Yes it would work (at least for the standard file backend in renderd). There's no status being kept about finished jobs outside of the meta tile tree in the file system.

(15 Jul '16, 07:42) Frederik Ramm ♦
showing 5 of 6 show 1 more comments

You can get infos on the osmf servers from here;http://wiki.openstreetmap.org/wiki/Servers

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answered 06 Jul '16, 06:06

yvecai's gravatar image

yvecai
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accept rate: 11%

This is not from the OpenStreetMap ecosystem of software, but I think you will find the ESRI maintained System Design Strategies pages a good read.

http://wiki.gis.com/wiki/index.php/System_Design_Strategies_Preface

Since the basic processes of creating web maps and tiles are similar, the benchmarks and graphs ESRI is showing, should give you some idea of the kind of hardware required.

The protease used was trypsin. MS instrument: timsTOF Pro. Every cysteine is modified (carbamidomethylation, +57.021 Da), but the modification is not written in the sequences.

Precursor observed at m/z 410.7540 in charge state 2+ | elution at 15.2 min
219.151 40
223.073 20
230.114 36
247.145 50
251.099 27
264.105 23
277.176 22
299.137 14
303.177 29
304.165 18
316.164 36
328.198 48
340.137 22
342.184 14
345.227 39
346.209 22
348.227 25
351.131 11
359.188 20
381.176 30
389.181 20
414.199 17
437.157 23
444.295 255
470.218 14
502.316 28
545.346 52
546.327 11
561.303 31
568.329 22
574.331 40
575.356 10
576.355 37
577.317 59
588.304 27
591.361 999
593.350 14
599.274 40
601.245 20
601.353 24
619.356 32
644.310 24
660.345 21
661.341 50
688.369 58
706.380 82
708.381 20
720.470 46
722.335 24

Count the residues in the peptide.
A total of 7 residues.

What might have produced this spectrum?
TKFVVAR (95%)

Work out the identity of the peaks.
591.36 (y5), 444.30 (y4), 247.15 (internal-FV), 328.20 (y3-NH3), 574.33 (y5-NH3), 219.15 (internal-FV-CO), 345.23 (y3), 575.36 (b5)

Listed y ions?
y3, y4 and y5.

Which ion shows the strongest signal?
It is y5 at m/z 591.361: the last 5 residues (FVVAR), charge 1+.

Especially the Platform Performance page should potentially be of help:

http://wiki.gis.com/wiki/index.php/Platform_Performance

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answered 06 Jul '16, 10:08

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mboeringa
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edited 06 Jul '16, 10:09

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question asked: 06 Jul '16, 02:52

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last updated: 15 Jul '16, 07:42